Once a story gets rolling, writer’s block is rare. If you get stuck, perhaps you took a wrong turn somewhere with either the character or plot. Forcing a character to do something s/he resists can be a good sign that the character has come alive. In this case, you can often turn him or her loose to see what s/he wants to do. New plot twists can come out that will surprise even you! If you don’t know what’s going to happen next, you can bet your readers probably won’t, either!
If your plot hits a wall, taking a break to do some research will often open things up again.
Make your characters as different as possible, so they stand out as individuals. This includes their appearance, speech patterns, and personalities. For example, give each one their own pet phrases or expressions. If they all say the same one, even if it’s an expletive, it doesn’t distinguish him or her as an individual. Of course there are some expletives that are more popular than others, and thus pervasive, but if you’re original in some way, it adds a touch of creativity which most readers will appreciate.
Unique appearance that is distinctive and reinforces the character’s personality is helpful to the reader in keeping them sorted out as well. Gestures are another way, whether it’s rolling their eyes or dismissing a statement with a wave of their hand. A unique perfume or aftershave fragrance is another way to bring another sensory detail into the story. Pay attention to the people you know the best and what their individual habits are for ideas.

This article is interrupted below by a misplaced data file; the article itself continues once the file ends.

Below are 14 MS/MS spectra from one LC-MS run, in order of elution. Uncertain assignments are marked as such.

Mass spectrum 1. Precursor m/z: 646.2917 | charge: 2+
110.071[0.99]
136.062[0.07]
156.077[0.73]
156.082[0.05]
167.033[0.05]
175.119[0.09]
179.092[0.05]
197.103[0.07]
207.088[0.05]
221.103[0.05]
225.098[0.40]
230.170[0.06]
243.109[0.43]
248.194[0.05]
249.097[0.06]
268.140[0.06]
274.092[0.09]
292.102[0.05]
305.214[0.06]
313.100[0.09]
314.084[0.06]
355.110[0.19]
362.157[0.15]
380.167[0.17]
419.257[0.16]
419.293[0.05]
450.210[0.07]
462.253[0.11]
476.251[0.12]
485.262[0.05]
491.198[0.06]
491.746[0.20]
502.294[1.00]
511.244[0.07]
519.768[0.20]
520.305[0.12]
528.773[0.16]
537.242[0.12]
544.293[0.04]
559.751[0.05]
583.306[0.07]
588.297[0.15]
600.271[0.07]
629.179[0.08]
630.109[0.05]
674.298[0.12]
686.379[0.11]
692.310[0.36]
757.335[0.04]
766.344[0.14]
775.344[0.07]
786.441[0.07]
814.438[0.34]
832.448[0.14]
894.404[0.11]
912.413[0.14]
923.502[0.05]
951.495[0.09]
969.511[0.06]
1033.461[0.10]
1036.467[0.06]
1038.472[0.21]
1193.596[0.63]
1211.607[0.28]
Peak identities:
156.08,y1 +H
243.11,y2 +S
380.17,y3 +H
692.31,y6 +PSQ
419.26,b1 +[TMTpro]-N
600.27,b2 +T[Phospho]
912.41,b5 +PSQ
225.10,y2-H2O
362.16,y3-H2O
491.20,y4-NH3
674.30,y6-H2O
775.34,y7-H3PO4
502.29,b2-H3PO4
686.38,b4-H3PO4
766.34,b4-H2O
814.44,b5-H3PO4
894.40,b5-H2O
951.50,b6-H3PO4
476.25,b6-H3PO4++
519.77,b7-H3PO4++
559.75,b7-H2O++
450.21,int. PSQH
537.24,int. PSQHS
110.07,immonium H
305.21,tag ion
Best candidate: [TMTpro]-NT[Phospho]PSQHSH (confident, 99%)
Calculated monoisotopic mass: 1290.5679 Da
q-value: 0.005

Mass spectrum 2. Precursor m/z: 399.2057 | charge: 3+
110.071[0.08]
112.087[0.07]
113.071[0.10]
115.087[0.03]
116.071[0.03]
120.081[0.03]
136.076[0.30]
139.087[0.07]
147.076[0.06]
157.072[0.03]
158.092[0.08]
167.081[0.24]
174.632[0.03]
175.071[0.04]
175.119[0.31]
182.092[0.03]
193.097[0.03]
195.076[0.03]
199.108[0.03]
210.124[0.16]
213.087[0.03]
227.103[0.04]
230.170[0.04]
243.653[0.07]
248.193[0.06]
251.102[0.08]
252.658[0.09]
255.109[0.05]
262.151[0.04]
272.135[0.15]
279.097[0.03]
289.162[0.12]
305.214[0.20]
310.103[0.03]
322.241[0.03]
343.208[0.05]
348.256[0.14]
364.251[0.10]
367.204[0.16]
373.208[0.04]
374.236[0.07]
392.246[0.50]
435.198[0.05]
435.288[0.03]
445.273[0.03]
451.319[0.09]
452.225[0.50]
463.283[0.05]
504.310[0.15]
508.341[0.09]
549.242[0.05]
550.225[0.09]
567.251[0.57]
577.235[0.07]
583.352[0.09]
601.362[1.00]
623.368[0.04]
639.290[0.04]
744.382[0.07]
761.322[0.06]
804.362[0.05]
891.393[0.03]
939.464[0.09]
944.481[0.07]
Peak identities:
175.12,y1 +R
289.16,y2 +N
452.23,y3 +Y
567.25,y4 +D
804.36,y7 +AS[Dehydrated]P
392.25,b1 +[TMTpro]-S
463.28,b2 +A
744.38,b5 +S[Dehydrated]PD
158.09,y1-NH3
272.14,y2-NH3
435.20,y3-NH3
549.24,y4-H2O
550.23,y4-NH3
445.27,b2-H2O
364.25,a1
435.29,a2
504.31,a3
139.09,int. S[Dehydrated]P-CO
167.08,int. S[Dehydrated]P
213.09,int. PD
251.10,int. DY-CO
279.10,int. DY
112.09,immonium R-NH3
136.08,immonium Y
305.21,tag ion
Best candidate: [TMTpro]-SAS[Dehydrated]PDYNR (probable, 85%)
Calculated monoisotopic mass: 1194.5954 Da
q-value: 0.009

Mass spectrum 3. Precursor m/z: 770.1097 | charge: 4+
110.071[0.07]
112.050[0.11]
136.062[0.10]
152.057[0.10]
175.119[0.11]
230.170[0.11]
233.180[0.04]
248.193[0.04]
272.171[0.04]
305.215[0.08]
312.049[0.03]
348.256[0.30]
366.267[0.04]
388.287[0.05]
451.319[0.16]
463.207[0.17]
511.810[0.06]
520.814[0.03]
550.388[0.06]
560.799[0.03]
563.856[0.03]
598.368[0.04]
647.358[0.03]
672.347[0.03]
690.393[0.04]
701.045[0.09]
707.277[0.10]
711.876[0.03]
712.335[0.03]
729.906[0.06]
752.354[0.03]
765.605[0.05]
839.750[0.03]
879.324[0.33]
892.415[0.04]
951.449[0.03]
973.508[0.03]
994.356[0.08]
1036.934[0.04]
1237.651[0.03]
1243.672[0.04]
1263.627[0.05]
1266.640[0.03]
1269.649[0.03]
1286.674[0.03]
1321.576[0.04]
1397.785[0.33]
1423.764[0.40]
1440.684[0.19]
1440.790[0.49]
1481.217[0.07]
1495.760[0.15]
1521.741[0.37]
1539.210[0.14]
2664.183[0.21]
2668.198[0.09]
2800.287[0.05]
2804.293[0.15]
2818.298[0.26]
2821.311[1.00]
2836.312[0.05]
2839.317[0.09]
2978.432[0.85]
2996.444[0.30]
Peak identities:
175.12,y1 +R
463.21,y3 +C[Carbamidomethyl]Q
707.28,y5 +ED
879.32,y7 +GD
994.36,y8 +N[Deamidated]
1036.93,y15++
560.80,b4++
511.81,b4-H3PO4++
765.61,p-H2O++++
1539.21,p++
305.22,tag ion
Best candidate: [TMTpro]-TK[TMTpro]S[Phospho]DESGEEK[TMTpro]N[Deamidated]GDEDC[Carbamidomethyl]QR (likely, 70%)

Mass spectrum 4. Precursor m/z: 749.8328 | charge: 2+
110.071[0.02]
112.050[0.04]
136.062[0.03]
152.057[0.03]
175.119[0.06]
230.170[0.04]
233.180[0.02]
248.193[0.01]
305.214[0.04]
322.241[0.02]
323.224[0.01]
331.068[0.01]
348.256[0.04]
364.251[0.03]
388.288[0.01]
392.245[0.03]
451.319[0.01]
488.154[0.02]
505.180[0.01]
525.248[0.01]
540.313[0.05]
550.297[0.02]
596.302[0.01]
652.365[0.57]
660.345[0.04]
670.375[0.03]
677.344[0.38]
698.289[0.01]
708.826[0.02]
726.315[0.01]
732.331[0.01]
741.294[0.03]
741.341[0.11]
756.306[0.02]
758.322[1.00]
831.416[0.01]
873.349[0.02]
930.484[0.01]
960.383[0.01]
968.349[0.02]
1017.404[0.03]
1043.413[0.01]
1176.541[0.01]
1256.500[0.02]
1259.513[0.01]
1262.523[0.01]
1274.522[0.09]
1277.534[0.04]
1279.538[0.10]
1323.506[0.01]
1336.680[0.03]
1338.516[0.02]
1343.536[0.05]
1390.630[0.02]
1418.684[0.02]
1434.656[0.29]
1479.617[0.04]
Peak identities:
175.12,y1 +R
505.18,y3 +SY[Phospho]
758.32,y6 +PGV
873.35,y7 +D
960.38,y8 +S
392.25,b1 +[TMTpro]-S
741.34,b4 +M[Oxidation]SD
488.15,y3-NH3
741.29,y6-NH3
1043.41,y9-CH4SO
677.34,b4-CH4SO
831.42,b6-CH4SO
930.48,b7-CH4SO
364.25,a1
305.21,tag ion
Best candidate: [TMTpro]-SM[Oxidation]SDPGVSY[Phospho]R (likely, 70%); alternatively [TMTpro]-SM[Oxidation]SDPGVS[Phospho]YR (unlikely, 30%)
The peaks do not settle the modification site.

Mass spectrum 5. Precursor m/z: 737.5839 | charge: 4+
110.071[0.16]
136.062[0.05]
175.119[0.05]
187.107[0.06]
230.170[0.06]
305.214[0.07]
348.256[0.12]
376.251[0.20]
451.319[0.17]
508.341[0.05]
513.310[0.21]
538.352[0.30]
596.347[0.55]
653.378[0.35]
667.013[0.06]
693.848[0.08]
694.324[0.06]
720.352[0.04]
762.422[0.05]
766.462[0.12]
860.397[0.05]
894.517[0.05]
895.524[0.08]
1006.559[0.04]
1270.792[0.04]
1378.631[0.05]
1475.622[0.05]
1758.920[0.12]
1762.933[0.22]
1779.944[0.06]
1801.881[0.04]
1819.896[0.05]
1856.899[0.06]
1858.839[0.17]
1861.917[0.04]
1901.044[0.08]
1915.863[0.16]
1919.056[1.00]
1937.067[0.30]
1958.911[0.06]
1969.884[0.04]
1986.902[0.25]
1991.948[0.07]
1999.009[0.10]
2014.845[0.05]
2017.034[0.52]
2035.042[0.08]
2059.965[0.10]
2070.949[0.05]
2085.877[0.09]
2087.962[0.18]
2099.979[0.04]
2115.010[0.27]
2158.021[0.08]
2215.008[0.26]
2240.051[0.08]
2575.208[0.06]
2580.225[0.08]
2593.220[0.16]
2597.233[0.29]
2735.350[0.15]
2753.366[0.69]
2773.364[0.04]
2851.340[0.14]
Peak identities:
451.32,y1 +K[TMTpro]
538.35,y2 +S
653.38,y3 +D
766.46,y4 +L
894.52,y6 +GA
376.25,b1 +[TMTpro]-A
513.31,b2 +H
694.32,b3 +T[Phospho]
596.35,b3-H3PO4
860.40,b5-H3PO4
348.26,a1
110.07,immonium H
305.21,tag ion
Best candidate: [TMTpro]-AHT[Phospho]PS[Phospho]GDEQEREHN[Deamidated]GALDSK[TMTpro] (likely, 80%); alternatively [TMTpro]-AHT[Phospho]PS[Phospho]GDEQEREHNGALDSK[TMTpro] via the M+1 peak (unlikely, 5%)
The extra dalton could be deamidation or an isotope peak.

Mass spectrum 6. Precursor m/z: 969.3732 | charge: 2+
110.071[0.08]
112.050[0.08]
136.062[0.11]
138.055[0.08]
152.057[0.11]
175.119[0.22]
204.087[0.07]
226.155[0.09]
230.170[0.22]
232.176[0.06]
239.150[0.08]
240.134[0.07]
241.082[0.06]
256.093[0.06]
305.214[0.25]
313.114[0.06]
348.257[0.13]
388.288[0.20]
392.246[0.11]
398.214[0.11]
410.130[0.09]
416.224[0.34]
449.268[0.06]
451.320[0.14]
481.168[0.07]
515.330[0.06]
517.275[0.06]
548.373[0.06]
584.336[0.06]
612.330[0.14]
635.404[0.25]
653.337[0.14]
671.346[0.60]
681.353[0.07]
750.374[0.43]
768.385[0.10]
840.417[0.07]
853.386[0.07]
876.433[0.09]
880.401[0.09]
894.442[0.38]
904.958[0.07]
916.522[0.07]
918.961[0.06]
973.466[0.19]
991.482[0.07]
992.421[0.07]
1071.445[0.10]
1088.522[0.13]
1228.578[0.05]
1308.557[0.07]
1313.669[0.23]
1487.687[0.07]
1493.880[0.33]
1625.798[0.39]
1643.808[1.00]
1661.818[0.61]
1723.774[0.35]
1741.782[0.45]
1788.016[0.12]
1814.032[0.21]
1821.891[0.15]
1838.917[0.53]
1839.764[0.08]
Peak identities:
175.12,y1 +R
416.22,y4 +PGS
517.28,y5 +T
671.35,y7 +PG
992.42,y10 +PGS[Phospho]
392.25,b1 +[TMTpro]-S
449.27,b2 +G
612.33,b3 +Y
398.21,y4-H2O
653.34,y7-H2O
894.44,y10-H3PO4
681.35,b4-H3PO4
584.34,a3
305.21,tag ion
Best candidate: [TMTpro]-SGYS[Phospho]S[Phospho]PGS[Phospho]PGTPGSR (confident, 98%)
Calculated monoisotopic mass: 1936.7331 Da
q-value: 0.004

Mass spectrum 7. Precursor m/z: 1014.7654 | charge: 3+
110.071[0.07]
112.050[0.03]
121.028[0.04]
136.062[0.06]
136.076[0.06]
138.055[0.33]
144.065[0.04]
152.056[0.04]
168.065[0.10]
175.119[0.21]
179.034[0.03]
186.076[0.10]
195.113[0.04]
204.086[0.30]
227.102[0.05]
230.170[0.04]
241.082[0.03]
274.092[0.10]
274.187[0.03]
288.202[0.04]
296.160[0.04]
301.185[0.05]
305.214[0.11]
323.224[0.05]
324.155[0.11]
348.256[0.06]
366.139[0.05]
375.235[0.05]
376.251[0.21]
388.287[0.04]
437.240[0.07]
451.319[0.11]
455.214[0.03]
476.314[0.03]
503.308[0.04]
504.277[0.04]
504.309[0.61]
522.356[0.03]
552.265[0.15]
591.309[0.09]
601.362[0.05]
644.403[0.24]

Make it a habit to “people watch” when you’re in places like the grocery store, the mall, waiting in the doctor’s or dentist’s office, or Walmart. When you see someone who catches your eye, think of how you would describe that person if s/he were in one of your stories. (Try not to stare, it could get you in trouble.)
As they say, truth is stranger than fiction, and you can often see characters far beyond anything you could imagine, unless you’re deep into fantasy writing and this sort of thing comes naturally. Even then, it can fuel your already-fertile imagination. This is also one way to put your time to good use while doing routine errands that can sometimes feel like a nuisance when you’d rather be writing.
Next up on the list of reader gripes is when the characters are all the same. This occurs primarily with inexperienced writers who don’t know how to develop a character properly and just plug a name into the action without bringing him, her, or even it, to life.
Characters should be as distinctive as possible. They shouldn’t look alive, talk alive, or behave alike. The more contrast, the better. Best case, the reader should be able to tell them apart from their dialog alone. Give them speech patterns and mannerisms that make them into a unique person. Interesting characters are what draw readers into the story as much as the plot line. If you don’t care about the people in the story, it has little impact. Building memorable characters is a skill every author should develop.
If your characters have a specific ethnicity, be sure to name them accordingly. For example, if your heroine is from Sweden, naming her Inge contributes more to her persona than naming her Yolanda. This reinforces the reader’s image of the character as well, providing a subtle, subconscious contribution to imagery.
Along similar lines, if your character is unique, an unusual name can likewise reinforce that; conversely, naming a character you want to be seen as “normal” and one your reader can relate to calls for a more common name.
All that “What’s in a name? A rose by any other name would smell as sweet” business doesn’t necessarily apply to fiction writing.
Giving characters a distinguishing feature or mannerism increases your story’s imagery and provides a handy mechanism to remind readers what they look like. This can be something like their hair color or style; other distinguishing physical features such as eyes or nose; or certain gestures.
The more characters your story has, the more important it is to give them each some sort of “tag” so readers can keep them straight. With the possible exception of red herrings in mysteries, everyone in a story needs to serve a purpose and move the plot along. If they don’t, zap ’em, and if they do, make them memorable.